DOT’s plans to improve pedestrian safety along the length of the Bronx’s Macombs Road [PDF] received a unanimous vote of support from Bronx Community Board 4 last night, according to District Manager José Rodriguez. The plan puts Macombs on a road diet and reconfigures dangerous diagonal intersections that lead to drivers taking fast turns across the crosswalk.
Currently, Macombs is a wide road with low traffic volumes, a recipe for high speeds. To make matters worse, the curvy road is characterized by irregular intersections that allow turning drivers to remain at high speeds; at some, the gentle angle makes turns more like full-speed forks in the road.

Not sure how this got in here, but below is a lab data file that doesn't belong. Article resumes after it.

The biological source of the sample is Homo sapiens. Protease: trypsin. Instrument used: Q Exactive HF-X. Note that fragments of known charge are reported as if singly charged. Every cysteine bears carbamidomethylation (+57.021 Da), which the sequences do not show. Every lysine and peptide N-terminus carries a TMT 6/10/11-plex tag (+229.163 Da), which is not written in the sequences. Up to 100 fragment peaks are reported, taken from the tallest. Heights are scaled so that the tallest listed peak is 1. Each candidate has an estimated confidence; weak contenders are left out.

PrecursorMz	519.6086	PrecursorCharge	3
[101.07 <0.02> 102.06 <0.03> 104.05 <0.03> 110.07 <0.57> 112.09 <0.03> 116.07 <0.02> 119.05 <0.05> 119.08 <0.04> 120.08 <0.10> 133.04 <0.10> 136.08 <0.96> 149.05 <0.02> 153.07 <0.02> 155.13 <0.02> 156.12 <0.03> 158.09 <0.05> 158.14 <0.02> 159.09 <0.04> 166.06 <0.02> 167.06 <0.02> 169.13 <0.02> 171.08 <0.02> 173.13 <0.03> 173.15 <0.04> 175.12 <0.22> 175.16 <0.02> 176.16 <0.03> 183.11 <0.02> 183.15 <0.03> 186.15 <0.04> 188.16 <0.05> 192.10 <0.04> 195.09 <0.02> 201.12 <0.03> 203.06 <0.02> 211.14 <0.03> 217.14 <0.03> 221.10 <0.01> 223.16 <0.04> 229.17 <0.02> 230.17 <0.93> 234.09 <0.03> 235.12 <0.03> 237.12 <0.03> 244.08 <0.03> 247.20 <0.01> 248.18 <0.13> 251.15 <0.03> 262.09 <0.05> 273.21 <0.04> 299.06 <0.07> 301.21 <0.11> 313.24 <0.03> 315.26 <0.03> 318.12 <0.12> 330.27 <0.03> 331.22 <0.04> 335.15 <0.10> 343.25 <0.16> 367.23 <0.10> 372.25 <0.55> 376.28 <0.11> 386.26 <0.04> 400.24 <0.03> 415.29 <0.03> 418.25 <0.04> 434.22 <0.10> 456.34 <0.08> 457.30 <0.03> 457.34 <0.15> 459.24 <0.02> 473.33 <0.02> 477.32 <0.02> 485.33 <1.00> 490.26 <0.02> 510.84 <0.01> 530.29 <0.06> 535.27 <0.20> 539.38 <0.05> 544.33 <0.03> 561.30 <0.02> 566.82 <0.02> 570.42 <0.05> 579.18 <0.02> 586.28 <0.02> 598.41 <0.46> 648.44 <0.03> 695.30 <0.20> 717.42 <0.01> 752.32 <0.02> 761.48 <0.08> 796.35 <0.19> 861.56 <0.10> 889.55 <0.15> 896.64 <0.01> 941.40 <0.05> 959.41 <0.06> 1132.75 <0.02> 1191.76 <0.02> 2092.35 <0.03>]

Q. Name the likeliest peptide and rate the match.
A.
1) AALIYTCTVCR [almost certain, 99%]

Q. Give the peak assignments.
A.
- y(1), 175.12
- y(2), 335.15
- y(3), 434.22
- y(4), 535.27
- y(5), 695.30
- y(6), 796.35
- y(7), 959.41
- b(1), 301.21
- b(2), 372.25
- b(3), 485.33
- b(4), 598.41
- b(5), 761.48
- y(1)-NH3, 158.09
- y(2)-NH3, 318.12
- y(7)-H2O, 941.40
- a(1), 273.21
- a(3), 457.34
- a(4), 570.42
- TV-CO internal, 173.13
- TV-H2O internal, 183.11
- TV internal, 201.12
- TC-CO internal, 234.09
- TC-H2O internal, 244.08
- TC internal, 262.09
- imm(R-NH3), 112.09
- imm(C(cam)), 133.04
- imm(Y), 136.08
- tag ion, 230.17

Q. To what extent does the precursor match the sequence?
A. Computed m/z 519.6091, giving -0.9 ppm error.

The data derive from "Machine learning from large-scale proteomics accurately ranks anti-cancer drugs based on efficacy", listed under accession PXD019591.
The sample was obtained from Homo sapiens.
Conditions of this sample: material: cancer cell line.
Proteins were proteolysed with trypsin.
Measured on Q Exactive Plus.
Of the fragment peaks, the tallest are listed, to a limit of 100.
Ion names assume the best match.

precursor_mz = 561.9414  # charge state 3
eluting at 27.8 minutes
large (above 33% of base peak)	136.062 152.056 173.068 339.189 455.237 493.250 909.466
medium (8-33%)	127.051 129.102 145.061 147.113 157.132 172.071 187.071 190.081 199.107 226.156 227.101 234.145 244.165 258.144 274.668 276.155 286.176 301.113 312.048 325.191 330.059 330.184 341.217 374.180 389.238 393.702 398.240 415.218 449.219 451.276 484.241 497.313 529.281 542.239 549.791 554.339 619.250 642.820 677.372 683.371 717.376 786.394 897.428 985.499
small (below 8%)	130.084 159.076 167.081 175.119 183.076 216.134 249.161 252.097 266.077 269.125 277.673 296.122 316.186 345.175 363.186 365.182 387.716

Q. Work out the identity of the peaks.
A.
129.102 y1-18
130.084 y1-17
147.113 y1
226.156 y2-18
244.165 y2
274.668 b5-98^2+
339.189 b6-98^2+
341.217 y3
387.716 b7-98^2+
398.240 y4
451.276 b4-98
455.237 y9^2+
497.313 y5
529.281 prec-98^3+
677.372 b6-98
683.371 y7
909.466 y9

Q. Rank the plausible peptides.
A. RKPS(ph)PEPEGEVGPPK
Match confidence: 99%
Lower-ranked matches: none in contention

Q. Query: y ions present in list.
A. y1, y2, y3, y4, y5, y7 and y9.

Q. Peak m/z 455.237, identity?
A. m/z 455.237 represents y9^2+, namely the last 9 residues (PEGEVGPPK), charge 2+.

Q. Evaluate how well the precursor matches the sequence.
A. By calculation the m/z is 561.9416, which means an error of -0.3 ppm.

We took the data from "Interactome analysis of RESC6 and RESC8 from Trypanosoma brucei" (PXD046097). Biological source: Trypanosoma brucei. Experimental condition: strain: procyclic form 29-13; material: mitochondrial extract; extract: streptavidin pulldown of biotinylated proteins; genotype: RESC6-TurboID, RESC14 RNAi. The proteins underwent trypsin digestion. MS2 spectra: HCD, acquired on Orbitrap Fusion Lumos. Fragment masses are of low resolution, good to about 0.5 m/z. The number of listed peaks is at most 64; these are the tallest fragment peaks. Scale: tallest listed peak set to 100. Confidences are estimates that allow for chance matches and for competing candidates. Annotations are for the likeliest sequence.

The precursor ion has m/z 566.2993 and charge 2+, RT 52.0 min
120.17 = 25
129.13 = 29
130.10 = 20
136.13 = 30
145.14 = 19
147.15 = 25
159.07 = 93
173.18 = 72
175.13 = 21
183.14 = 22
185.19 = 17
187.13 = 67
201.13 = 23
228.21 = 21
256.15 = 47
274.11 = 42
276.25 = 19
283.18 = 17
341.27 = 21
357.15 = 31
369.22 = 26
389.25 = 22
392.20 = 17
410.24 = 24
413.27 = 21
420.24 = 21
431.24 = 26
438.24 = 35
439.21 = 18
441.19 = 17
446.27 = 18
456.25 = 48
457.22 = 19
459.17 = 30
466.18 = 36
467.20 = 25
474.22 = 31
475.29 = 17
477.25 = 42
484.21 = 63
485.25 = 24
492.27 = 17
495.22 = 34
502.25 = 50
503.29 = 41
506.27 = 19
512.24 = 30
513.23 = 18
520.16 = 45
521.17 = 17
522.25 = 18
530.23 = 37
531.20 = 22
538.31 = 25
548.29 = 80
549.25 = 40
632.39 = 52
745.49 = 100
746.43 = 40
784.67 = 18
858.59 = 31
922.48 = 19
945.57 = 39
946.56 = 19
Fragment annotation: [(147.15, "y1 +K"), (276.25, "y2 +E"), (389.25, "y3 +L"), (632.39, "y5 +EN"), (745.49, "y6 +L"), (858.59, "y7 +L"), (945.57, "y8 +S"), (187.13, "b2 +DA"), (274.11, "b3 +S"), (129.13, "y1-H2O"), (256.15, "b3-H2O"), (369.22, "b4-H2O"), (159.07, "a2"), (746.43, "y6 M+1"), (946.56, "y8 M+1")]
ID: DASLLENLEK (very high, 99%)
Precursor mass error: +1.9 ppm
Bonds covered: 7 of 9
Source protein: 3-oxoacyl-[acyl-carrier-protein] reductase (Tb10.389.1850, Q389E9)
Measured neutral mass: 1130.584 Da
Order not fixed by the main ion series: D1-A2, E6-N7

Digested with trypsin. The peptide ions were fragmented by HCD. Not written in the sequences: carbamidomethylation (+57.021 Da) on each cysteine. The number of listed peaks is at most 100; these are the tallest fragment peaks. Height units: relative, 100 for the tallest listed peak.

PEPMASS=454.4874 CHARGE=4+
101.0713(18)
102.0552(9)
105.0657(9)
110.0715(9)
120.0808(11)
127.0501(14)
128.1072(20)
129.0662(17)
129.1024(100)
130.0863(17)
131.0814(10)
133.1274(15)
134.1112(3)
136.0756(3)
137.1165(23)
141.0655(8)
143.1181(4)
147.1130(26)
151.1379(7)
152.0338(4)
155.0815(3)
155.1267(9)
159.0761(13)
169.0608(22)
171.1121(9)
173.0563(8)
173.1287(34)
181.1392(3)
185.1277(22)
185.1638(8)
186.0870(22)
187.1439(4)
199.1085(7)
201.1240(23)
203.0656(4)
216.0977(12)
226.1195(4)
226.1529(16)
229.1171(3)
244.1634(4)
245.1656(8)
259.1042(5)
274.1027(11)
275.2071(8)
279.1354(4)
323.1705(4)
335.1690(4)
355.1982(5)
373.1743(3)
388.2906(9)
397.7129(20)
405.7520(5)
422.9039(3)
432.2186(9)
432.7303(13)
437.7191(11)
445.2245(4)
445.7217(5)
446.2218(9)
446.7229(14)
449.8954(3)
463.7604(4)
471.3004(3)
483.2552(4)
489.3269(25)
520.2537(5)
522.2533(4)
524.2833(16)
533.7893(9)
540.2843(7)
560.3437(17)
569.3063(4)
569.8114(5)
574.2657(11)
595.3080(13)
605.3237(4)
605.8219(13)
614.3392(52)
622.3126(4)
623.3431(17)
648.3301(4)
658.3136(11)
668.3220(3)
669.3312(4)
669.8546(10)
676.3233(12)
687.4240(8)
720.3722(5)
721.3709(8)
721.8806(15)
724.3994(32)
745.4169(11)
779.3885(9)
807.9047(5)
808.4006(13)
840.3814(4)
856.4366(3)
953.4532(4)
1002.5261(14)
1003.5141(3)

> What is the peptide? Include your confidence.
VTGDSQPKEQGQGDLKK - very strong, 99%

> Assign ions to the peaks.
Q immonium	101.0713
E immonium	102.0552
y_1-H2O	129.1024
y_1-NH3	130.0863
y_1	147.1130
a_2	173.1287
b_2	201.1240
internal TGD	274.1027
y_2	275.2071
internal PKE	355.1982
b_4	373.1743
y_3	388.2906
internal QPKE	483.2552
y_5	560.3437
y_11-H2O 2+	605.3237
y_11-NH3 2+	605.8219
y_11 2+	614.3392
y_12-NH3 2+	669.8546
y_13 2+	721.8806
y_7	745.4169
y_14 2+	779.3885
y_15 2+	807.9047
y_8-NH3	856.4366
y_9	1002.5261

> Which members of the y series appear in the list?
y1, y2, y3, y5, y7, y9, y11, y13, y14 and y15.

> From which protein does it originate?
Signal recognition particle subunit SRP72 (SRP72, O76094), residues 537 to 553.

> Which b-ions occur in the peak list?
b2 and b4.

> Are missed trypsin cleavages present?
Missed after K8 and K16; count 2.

As a result, 102 people were injured in traffic crashes along Macombs’ roughly ten blocks between 2005 and 2009: 69 motor vehicle occupants, 26 pedestrians, and 7 cyclists. One person was killed in 2008 at the intersection of Macombs and Goble Place.
DOT’s proposal would remove one lane of traffic from Macombs in each direction. That extra space would go toward a new median (sometimes a physical island, sometimes painted stripes), as well as wider parking lanes.
At certain intersections, DOT will add additional features. At Cromwell Avenue, for example, DOT will install a new pedestrian triangle to slow turning cars and shorten crossing distances. A neckdown will also force drivers traveling southbound on Macombs to actually make a turn onto Cromwell, rather than simply heading straight onto it at speed as Macombs turns left.
A new triangle will also be added at Featherbed Lane, where drivers have a similarly free right turn.